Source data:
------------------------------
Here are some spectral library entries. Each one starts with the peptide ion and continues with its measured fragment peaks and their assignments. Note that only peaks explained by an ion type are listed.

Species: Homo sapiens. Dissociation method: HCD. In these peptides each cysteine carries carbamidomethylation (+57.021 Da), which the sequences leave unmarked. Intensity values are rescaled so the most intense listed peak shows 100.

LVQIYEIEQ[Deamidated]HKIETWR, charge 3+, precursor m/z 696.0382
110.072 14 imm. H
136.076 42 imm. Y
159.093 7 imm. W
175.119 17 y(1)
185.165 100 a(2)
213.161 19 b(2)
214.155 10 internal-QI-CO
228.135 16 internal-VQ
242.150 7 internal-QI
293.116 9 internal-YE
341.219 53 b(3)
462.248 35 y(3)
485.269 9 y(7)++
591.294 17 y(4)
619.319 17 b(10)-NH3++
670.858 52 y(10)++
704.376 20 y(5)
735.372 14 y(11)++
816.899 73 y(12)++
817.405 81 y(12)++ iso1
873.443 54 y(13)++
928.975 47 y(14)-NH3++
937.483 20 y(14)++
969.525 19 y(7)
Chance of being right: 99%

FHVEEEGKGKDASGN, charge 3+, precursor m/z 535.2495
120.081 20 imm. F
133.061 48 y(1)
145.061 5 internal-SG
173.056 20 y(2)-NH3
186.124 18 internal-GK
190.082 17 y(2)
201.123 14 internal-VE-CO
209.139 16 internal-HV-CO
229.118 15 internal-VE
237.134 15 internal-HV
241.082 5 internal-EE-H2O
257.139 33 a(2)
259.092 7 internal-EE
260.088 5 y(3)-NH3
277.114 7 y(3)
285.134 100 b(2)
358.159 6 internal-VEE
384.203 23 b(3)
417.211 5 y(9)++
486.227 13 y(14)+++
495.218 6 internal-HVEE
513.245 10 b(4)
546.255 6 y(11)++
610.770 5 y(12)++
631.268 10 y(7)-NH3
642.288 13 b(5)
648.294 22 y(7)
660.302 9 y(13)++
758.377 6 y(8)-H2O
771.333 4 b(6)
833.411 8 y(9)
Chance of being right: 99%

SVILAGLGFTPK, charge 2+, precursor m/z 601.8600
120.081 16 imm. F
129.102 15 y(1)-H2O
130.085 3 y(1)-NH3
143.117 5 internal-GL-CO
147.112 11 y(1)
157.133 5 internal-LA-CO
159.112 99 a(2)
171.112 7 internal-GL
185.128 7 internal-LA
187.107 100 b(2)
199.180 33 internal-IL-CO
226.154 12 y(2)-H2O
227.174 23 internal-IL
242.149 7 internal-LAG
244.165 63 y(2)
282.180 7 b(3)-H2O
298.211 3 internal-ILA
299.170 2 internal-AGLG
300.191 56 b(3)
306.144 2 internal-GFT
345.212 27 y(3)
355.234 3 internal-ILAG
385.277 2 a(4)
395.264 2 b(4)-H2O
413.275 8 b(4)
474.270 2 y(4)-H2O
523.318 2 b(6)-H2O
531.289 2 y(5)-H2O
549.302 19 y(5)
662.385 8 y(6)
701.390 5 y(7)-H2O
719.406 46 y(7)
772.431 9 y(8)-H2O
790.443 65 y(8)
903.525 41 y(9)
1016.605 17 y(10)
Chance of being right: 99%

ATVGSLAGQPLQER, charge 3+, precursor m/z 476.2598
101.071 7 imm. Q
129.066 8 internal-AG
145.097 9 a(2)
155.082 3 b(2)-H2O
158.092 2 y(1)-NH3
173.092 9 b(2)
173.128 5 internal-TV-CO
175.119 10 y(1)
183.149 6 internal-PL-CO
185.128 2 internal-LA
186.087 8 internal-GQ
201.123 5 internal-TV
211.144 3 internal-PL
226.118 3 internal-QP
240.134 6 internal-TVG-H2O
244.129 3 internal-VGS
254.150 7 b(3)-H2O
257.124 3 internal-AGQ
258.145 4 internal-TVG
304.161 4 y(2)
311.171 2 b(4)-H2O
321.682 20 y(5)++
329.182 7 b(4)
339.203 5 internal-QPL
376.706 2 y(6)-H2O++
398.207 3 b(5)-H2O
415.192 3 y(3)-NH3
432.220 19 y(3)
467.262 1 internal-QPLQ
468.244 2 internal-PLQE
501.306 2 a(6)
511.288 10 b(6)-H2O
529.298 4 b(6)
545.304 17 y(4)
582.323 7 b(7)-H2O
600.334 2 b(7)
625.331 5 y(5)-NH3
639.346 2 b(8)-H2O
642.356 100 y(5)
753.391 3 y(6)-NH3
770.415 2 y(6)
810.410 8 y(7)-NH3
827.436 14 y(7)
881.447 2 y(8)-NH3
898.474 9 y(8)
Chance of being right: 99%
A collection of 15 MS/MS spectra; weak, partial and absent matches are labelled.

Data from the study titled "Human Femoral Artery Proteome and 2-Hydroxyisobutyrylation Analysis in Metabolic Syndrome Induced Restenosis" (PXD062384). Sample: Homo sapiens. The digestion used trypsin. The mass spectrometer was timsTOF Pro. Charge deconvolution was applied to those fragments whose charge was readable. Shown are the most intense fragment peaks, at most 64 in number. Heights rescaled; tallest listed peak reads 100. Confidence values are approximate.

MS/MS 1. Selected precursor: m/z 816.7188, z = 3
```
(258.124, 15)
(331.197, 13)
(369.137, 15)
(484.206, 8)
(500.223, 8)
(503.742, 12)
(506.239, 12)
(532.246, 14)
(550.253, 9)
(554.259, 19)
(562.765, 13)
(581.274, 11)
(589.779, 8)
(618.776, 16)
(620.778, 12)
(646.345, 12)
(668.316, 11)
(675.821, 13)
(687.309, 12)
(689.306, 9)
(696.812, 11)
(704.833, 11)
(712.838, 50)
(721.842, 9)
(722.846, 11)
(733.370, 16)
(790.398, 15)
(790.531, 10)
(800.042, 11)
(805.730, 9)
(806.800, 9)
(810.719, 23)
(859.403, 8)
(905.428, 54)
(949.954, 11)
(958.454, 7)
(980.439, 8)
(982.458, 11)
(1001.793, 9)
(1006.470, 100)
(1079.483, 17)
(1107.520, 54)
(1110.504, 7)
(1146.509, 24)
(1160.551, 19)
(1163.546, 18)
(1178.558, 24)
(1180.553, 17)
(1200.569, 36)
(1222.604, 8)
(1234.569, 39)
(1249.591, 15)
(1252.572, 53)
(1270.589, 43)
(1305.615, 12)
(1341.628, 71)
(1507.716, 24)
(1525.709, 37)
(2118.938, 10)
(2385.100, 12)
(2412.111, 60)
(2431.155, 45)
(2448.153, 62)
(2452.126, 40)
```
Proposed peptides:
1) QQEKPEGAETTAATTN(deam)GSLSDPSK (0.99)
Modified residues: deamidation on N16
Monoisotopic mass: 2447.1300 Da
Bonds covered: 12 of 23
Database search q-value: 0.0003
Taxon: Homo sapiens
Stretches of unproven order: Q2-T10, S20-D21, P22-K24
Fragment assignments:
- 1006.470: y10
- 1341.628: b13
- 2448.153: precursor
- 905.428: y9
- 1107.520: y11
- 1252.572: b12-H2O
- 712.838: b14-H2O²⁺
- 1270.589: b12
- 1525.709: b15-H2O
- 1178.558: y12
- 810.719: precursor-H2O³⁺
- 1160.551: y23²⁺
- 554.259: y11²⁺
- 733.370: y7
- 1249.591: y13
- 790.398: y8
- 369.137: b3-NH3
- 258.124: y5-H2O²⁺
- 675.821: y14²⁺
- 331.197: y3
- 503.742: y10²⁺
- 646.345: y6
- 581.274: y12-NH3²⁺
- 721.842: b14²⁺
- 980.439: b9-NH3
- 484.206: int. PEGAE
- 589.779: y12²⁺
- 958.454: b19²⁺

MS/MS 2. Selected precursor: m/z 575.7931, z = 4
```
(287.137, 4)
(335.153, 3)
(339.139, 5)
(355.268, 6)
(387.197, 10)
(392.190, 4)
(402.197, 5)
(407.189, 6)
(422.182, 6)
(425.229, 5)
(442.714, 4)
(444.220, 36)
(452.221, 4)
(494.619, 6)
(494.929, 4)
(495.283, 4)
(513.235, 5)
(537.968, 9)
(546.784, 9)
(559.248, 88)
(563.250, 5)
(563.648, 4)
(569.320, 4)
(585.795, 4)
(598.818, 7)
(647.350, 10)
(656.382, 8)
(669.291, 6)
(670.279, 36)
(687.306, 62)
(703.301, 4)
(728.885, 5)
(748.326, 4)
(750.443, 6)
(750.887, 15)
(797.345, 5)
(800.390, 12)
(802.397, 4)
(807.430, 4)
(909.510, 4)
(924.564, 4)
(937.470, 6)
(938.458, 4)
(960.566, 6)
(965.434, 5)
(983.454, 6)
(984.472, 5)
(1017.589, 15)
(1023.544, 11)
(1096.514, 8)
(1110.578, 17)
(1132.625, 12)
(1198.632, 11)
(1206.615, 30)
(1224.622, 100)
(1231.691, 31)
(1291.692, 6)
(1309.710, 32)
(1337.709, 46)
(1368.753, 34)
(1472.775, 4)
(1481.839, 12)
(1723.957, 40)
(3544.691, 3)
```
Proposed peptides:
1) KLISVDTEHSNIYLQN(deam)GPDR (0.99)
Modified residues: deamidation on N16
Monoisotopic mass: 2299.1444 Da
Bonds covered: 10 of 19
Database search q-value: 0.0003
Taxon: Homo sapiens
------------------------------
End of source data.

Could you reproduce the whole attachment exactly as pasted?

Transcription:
Here are some spectral library entries. Each one starts with the peptide ion and continues with its measured fragment peaks and their assignments. Note that only peaks explained by an ion type are listed.

Species: Homo sapiens. Dissociation method: HCD. In these peptides each cysteine carries carbamidomethylation (+57.021 Da), which the sequences leave unmarked. Intensity values are rescaled so the most intense listed peak shows 100.

LVQIYEIEQ[Deamidated]HKIETWR, charge 3+, precursor m/z 696.0382
110.072 14 imm. H
136.076 42 imm. Y
159.093 7 imm. W
175.119 17 y(1)
185.165 100 a(2)
213.161 19 b(2)
214.155 10 internal-QI-CO
228.135 16 internal-VQ
242.150 7 internal-QI
293.116 9 internal-YE
341.219 53 b(3)
462.248 35 y(3)
485.269 9 y(7)++
591.294 17 y(4)
619.319 17 b(10)-NH3++
670.858 52 y(10)++
704.376 20 y(5)
735.372 14 y(11)++
816.899 73 y(12)++
817.405 81 y(12)++ iso1
873.443 54 y(13)++
928.975 47 y(14)-NH3++
937.483 20 y(14)++
969.525 19 y(7)
Chance of being right: 99%

FHVEEEGKGKDASGN, charge 3+, precursor m/z 535.2495
120.081 20 imm. F
133.061 48 y(1)
145.061 5 internal-SG
173.056 20 y(2)-NH3
186.124 18 internal-GK
190.082 17 y(2)
201.123 14 internal-VE-CO
209.139 16 internal-HV-CO
229.118 15 internal-VE
237.134 15 internal-HV
241.082 5 internal-EE-H2O
257.139 33 a(2)
259.092 7 internal-EE
260.088 5 y(3)-NH3
277.114 7 y(3)
285.134 100 b(2)
358.159 6 internal-VEE
384.203 23 b(3)
417.211 5 y(9)++
486.227 13 y(14)+++
495.218 6 internal-HVEE
513.245 10 b(4)
546.255 6 y(11)++
610.770 5 y(12)++
631.268 10 y(7)-NH3
642.288 13 b(5)
648.294 22 y(7)
660.302 9 y(13)++
758.377 6 y(8)-H2O
771.333 4 b(6)
833.411 8 y(9)
Chance of being right: 99%

SVILAGLGFTPK, charge 2+, precursor m/z 601.8600
120.081 16 imm. F
129.102 15 y(1)-H2O
130.085 3 y(1)-NH3
143.117 5 internal-GL-CO
147.112 11 y(1)
157.133 5 internal-LA-CO
159.112 99 a(2)
171.112 7 internal-GL
185.128 7 internal-LA
187.107 100 b(2)
199.180 33 internal-IL-CO
226.154 12 y(2)-H2O
227.174 23 internal-IL
242.149 7 internal-LAG
244.165 63 y(2)
282.180 7 b(3)-H2O
298.211 3 internal-ILA
299.170 2 internal-AGLG
300.191 56 b(3)
306.144 2 internal-GFT
345.212 27 y(3)
355.234 3 internal-ILAG
385.277 2 a(4)
395.264 2 b(4)-H2O
413.275 8 b(4)
474.270 2 y(4)-H2O
523.318 2 b(6)-H2O
531.289 2 y(5)-H2O
549.302 19 y(5)
662.385 8 y(6)
701.390 5 y(7)-H2O
719.406 46 y(7)
772.431 9 y(8)-H2O
790.443 65 y(8)
903.525 41 y(9)
1016.605 17 y(10)
Chance of being right: 99%

ATVGSLAGQPLQER, charge 3+, precursor m/z 476.2598
101.071 7 imm. Q
129.066 8 internal-AG
145.097 9 a(2)
155.082 3 b(2)-H2O
158.092 2 y(1)-NH3
173.092 9 b(2)
173.128 5 internal-TV-CO
175.119 10 y(1)
183.149 6 internal-PL-CO
185.128 2 internal-LA
186.087 8 internal-GQ
201.123 5 internal-TV
211.144 3 internal-PL
226.118 3 internal-QP
240.134 6 internal-TVG-H2O
244.129 3 internal-VGS
254.150 7 b(3)-H2O
257.124 3 internal-AGQ
258.145 4 internal-TVG
304.161 4 y(2)
311.171 2 b(4)-H2O
321.682 20 y(5)++
329.182 7 b(4)
339.203 5 internal-QPL
376.706 2 y(6)-H2O++
398.207 3 b(5)-H2O
415.192 3 y(3)-NH3
432.220 19 y(3)
467.262 1 internal-QPLQ
468.244 2 internal-PLQE
501.306 2 a(6)
511.288 10 b(6)-H2O
529.298 4 b(6)
545.304 17 y(4)
582.323 7 b(7)-H2O
600.334 2 b(7)
625.331 5 y(5)-NH3
639.346 2 b(8)-H2O
642.356 100 y(5)
753.391 3 y(6)-NH3
770.415 2 y(6)
810.410 8 y(7)-NH3
827.436 14 y(7)
881.447 2 y(8)-NH3
898.474 9 y(8)
Chance of being right: 99%
A collection of 15 MS/MS spectra; weak, partial and absent matches are labelled.

Data from the study titled "Human Femoral Artery Proteome and 2-Hydroxyisobutyrylation Analysis in Metabolic Syndrome Induced Restenosis" (PXD062384). Sample: Homo sapiens. The digestion used trypsin. The mass spectrometer was timsTOF Pro. Charge deconvolution was applied to those fragments whose charge was readable. Shown are the most intense fragment peaks, at most 64 in number. Heights rescaled; tallest listed peak reads 100. Confidence values are approximate.

MS/MS 1. Selected precursor: m/z 816.7188, z = 3
```
(258.124, 15)
(331.197, 13)
(369.137, 15)
(484.206, 8)
(500.223, 8)
(503.742, 12)
(506.239, 12)
(532.246, 14)
(550.253, 9)
(554.259, 19)
(562.765, 13)
(581.274, 11)
(589.779, 8)
(618.776, 16)
(620.778, 12)
(646.345, 12)
(668.316, 11)
(675.821, 13)
(687.309, 12)
(689.306, 9)
(696.812, 11)
(704.833, 11)
(712.838, 50)
(721.842, 9)
(722.846, 11)
(733.370, 16)
(790.398, 15)
(790.531, 10)
(800.042, 11)
(805.730, 9)
(806.800, 9)
(810.719, 23)
(859.403, 8)
(905.428, 54)
(949.954, 11)
(958.454, 7)
(980.439, 8)
(982.458, 11)
(1001.793, 9)
(1006.470, 100)
(1079.483, 17)
(1107.520, 54)
(1110.504, 7)
(1146.509, 24)
(1160.551, 19)
(1163.546, 18)
(1178.558, 24)
(1180.553, 17)
(1200.569, 36)
(1222.604, 8)
(1234.569, 39)
(1249.591, 15)
(1252.572, 53)
(1270.589, 43)
(1305.615, 12)
(1341.628, 71)
(1507.716, 24)
(1525.709, 37)
(2118.938, 10)
(2385.100, 12)
(2412.111, 60)
(2431.155, 45)
(2448.153, 62)
(2452.126, 40)
```
Proposed peptides:
1) QQEKPEGAETTAATTN(deam)GSLSDPSK (0.99)
Modified residues: deamidation on N16
Monoisotopic mass: 2447.1300 Da
Bonds covered: 12 of 23
Database search q-value: 0.0003
Taxon: Homo sapiens
Stretches of unproven order: Q2-T10, S20-D21, P22-K24
Fragment assignments:
- 1006.470: y10
- 1341.628: b13
- 2448.153: precursor
- 905.428: y9
- 1107.520: y11
- 1252.572: b12-H2O
- 712.838: b14-H2O²⁺
- 1270.589: b12
- 1525.709: b15-H2O
- 1178.558: y12
- 810.719: precursor-H2O³⁺
- 1160.551: y23²⁺
- 554.259: y11²⁺
- 733.370: y7
- 1249.591: y13
- 790.398: y8
- 369.137: b3-NH3
- 258.124: y5-H2O²⁺
- 675.821: y14²⁺
- 331.197: y3
- 503.742: y10²⁺
- 646.345: y6
- 581.274: y12-NH3²⁺
- 721.842: b14²⁺
- 980.439: b9-NH3
- 484.206: int. PEGAE
- 589.779: y12²⁺
- 958.454: b19²⁺

MS/MS 2. Selected precursor: m/z 575.7931, z = 4
```
(287.137, 4)
(335.153, 3)
(339.139, 5)
(355.268, 6)
(387.197, 10)
(392.190, 4)
(402.197, 5)
(407.189, 6)
(422.182, 6)
(425.229, 5)
(442.714, 4)
(444.220, 36)
(452.221, 4)
(494.619, 6)
(494.929, 4)
(495.283, 4)
(513.235, 5)
(537.968, 9)
(546.784, 9)
(559.248, 88)
(563.250, 5)
(563.648, 4)
(569.320, 4)
(585.795, 4)
(598.818, 7)
(647.350, 10)
(656.382, 8)
(669.291, 6)
(670.279, 36)
(687.306, 62)
(703.301, 4)
(728.885, 5)
(748.326, 4)
(750.443, 6)
(750.887, 15)
(797.345, 5)
(800.390, 12)
(802.397, 4)
(807.430, 4)
(909.510, 4)
(924.564, 4)
(937.470, 6)
(938.458, 4)
(960.566, 6)
(965.434, 5)
(983.454, 6)
(984.472, 5)
(1017.589, 15)
(1023.544, 11)
(1096.514, 8)
(1110.578, 17)
(1132.625, 12)
(1198.632, 11)
(1206.615, 30)
(1224.622, 100)
(1231.691, 31)
(1291.692, 6)
(1309.710, 32)
(1337.709, 46)
(1368.753, 34)
(1472.775, 4)
(1481.839, 12)
(1723.957, 40)
(3544.691, 3)
```
Proposed peptides:
1) KLISVDTEHSNIYLQN(deam)GPDR (0.99)
Modified residues: deamidation on N16
Monoisotopic mass: 2299.1444 Da
Bonds covered: 10 of 19
Database search q-value: 0.0003
Taxon: Homo sapiens